Ontario's hospitals are grappling with a shortage of space in neonatal intensive-care units, which treat extremely sick newborns. As the National Post reports, infants sometimes have to be sent to less-crowded hospitals across the province or beyond, to the United States. This week, more than half of the units were at full capacity, and not accepting new patients.
Can we fix it? Yes we can! Just call Infrastructure Minister Bob Chiarelli "Bob the Builder." His office assures its lofty $190-billion, 13-year infrastructure plan will address damage caused by extreme weather due to climate change. The concern was raised in the Ontario Chamber of Commerce's latest report, which suggests the province will have to fork out more cash than initially projected to tackle the problem, the Toronto Star reports.
Toronto police are again being accused of failing to report the alleged assault of a Black man to Ontario's civilian police watchdog, the Star reports.
An Ontario man is facing charges after a bomb threat at a General Electric construction site in Welland, The Canadian Press reports.
ICYMI Premier Kathleen Wynne and PC Leader Patrick Brown are on the same page when it comes to whether public schools should bear the name of Canada's first prime minister, considering Sir John A Macdonald's mistreatment of Indigenous peoples. Though the decision is up to the boards, the party leaders aren't keen on scrubbing his name from schools.
Perhaps Joey Bada$$ should have taken a page out of Ontario's Independent Electricity System Operator's playbook when it comes to solar eclipse preparedness. The rapper reportedly had to cancel three shows, including a stop in Toronto, after boasting he would check out this week's eclipse sans proper eyewear — whereas IESO tells QP Briefing it has been at the ready for a year.
And here are our other stories from yesterday:
- Heard: Jagmeet Singh releases LGBTQ platform in NDP leadership race
- Province pledges $657 million for green upgrades to social housing, half to Toronto
- Happening: NDP MPP calls for province to block graphic anti-abortion images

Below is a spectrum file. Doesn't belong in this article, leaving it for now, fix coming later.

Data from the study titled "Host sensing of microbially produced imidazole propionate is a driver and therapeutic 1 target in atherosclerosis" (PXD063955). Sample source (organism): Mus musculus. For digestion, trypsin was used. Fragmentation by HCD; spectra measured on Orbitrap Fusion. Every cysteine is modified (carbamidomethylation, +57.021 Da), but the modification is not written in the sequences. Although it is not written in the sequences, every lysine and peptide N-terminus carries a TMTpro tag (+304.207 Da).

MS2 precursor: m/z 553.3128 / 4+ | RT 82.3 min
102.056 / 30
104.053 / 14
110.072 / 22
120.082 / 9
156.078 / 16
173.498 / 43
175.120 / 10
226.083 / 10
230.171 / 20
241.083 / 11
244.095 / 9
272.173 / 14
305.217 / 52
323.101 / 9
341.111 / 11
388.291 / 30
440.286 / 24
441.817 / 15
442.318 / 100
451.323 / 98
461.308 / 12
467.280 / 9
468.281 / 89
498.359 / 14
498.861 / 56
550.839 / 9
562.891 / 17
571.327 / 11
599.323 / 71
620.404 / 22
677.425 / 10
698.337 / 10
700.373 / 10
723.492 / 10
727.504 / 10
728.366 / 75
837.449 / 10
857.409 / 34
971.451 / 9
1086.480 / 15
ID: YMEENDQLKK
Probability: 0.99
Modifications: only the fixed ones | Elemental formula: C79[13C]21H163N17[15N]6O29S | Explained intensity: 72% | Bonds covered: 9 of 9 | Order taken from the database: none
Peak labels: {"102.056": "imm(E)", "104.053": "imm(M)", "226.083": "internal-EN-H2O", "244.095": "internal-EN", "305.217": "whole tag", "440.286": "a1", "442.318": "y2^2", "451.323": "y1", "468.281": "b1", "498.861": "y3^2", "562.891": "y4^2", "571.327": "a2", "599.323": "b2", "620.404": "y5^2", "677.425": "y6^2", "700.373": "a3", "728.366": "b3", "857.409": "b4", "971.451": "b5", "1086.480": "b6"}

- Ontario preparing to arrange education for kids among asylum seekers in Cornwall, minister says
- People on the move
Uterine fibroids are the most common non-cancerous tumours in women of reproductive age. If left untreated, they may significantly impact quality of life with women missing days from work and experiencing a decrease in productivity due to debilitating symptoms. In the past, the most common approach to treatment has been surgical removal of the uterus (a hysterectomy). In fact, Canada has one of the highest rates of hysterectomies in the world with uterine fibroids being the leading cause. We’d like your opinion about women’s health, and the public funding for conditions that impact women specifically. (Sponsored Content)
In the opinion pages:
- John Snobelen says the Grits have engaged in "alt-politics"
- Matt Gurney says the province can't delay reforming civilian police oversight
- In the debate over Sir John A., John Ivison falls on the side of Wynne and Brown
- OMA president Shawn Whatley says supporting doctors means supporting patients
PC Leader Patrick Brown will make an announcement during a speech to caucus. Cedar Meadows Resort - Salon Cartier Room, 1000 Norman St., Timmins.
Premier Kathleen Wynne to attend the celebration of life for Deputy Mayor Pam McConnell, Cathedral Church of St. James, 65 Church St., Toronto.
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